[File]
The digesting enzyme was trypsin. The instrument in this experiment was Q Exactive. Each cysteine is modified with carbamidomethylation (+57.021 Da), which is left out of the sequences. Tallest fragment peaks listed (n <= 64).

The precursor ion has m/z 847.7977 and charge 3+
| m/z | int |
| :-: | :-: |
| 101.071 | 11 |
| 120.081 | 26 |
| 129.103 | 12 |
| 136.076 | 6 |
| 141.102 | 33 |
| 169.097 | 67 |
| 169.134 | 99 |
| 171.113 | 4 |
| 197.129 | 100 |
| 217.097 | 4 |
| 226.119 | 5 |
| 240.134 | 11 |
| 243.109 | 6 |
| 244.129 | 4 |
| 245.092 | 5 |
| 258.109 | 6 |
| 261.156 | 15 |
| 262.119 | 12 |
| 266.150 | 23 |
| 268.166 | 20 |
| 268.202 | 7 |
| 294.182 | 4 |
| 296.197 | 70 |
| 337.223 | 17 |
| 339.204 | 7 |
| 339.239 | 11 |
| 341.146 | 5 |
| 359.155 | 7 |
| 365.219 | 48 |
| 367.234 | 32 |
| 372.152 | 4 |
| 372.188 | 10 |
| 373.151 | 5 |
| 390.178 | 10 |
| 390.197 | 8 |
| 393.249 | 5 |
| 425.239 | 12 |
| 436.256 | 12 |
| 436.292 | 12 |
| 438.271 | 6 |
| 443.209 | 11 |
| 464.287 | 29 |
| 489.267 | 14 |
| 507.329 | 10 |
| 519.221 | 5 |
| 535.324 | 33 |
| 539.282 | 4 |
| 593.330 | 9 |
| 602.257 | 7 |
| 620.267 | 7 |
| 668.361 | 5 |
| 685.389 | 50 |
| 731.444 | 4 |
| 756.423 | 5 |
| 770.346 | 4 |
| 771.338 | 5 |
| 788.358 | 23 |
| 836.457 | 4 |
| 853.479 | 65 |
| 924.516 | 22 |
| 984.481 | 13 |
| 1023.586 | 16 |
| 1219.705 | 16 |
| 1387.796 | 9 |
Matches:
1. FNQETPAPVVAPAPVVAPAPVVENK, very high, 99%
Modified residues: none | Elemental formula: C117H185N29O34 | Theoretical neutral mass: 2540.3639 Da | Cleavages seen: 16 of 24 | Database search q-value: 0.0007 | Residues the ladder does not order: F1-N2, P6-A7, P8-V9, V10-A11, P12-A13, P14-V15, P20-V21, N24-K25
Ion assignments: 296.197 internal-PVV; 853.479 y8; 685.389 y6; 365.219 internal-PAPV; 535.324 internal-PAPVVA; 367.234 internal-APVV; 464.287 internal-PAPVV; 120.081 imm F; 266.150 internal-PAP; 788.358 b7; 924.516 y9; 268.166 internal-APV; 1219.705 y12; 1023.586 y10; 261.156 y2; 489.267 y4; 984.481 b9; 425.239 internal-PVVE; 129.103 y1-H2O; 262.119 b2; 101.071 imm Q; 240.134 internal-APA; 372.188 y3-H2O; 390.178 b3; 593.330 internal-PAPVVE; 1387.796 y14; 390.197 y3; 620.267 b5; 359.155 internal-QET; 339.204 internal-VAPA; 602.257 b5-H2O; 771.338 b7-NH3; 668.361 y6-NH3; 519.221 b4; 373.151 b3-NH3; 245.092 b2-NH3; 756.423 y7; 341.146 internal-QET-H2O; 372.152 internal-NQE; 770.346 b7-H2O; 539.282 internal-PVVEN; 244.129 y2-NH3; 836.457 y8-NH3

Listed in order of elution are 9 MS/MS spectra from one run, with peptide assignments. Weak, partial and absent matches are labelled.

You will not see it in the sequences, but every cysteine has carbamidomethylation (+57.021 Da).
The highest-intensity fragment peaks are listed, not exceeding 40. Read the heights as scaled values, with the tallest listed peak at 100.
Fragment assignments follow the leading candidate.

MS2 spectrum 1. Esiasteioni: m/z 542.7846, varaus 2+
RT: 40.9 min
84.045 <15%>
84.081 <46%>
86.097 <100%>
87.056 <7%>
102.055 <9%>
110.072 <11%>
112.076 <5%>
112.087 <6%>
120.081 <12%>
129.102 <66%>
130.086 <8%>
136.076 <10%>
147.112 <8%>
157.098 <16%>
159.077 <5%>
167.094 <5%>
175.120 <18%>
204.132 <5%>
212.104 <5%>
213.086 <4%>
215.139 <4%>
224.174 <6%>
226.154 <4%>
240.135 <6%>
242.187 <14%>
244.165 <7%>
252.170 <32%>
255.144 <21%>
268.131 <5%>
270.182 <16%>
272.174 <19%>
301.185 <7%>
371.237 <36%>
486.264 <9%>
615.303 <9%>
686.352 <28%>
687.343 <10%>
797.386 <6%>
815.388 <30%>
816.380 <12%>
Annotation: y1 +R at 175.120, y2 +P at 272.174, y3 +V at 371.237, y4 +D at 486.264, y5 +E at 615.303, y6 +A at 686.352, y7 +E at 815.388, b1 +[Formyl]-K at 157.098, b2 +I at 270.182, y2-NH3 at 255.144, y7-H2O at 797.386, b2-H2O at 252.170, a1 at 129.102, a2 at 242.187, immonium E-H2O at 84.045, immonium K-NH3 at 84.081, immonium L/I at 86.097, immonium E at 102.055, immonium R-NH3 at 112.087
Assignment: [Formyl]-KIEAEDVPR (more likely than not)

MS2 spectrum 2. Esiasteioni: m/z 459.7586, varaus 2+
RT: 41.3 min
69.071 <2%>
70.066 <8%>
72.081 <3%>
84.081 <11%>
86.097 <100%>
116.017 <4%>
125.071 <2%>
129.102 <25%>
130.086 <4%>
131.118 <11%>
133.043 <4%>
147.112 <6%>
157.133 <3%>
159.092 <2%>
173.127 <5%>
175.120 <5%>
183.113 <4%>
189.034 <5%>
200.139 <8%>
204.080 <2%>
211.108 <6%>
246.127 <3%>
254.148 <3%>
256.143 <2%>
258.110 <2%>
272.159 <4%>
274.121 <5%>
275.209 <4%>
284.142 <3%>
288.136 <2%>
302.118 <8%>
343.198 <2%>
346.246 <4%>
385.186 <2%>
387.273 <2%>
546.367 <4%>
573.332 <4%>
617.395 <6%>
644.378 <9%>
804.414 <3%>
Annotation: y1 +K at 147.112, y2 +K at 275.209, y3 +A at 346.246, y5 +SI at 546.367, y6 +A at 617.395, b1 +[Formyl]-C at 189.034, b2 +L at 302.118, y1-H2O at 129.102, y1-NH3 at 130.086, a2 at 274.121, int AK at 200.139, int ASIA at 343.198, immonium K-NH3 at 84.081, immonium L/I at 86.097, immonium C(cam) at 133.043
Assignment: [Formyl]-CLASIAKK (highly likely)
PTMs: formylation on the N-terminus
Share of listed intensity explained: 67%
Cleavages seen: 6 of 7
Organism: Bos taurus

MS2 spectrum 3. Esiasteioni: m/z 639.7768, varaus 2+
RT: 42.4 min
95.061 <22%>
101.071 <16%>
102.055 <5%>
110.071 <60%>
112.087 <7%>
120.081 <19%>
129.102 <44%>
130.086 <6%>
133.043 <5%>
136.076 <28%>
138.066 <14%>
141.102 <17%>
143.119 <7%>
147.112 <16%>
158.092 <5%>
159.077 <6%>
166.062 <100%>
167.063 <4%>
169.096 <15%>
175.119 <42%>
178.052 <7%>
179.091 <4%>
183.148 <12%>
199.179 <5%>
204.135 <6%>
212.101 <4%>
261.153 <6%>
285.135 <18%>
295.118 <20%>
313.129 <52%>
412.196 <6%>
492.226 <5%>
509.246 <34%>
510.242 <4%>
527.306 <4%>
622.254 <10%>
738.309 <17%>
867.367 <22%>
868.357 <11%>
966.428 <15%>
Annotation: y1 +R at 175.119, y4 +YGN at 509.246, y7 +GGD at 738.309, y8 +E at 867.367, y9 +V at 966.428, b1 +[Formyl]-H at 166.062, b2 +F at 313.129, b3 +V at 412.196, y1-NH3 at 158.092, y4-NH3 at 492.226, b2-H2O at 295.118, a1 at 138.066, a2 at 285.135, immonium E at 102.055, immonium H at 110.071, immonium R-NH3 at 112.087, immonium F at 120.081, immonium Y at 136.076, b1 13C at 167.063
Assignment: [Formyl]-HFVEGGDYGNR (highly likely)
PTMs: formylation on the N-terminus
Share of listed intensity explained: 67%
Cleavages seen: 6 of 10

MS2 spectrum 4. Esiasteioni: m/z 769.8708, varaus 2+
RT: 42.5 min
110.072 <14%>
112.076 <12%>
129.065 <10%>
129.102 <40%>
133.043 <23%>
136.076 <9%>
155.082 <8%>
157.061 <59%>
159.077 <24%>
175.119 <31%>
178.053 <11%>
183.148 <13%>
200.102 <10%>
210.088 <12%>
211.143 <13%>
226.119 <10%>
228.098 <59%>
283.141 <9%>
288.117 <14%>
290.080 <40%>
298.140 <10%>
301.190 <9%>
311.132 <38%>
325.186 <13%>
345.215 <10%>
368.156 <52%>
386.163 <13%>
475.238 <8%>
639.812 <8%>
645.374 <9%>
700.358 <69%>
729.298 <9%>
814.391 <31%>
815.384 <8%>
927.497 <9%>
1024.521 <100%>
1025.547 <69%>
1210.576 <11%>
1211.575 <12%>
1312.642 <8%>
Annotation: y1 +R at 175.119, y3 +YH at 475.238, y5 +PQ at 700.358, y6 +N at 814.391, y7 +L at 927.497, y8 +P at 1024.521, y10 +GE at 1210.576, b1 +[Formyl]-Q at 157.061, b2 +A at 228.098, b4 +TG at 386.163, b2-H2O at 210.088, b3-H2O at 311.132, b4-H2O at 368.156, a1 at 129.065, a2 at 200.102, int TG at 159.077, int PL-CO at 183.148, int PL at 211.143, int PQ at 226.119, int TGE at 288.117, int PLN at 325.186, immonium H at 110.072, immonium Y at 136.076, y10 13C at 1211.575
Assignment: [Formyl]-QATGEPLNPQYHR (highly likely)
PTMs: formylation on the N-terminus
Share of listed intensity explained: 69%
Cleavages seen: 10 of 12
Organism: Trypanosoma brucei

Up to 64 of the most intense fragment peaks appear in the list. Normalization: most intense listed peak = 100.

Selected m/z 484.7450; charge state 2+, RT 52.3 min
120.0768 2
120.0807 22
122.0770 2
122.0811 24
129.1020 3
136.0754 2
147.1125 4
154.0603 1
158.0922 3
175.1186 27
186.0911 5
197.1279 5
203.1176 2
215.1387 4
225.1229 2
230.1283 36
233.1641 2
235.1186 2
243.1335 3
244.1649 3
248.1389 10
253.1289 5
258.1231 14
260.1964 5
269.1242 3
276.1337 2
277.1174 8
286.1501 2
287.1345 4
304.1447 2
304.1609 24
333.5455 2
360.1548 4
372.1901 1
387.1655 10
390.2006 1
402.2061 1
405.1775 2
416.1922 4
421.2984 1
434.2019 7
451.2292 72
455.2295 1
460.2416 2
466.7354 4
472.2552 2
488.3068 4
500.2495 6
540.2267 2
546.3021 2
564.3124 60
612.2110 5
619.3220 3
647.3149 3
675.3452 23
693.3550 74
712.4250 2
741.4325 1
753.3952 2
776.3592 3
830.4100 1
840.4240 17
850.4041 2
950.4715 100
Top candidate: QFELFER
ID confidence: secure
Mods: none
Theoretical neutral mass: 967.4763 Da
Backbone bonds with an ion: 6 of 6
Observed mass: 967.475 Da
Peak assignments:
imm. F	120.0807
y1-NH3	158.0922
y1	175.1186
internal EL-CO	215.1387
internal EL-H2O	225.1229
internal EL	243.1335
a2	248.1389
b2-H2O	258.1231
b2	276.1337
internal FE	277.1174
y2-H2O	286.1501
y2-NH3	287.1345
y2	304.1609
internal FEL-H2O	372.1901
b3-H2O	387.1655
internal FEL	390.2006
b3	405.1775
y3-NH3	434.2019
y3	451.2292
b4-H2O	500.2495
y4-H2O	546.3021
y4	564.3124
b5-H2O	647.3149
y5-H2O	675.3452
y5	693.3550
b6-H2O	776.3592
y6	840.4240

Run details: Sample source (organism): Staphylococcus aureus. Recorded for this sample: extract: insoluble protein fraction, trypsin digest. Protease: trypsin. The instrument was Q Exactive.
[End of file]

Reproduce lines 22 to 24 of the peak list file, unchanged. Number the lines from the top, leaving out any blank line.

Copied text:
| 262.119 | 12 |
| 266.150 | 23 |
| 268.166 | 20 |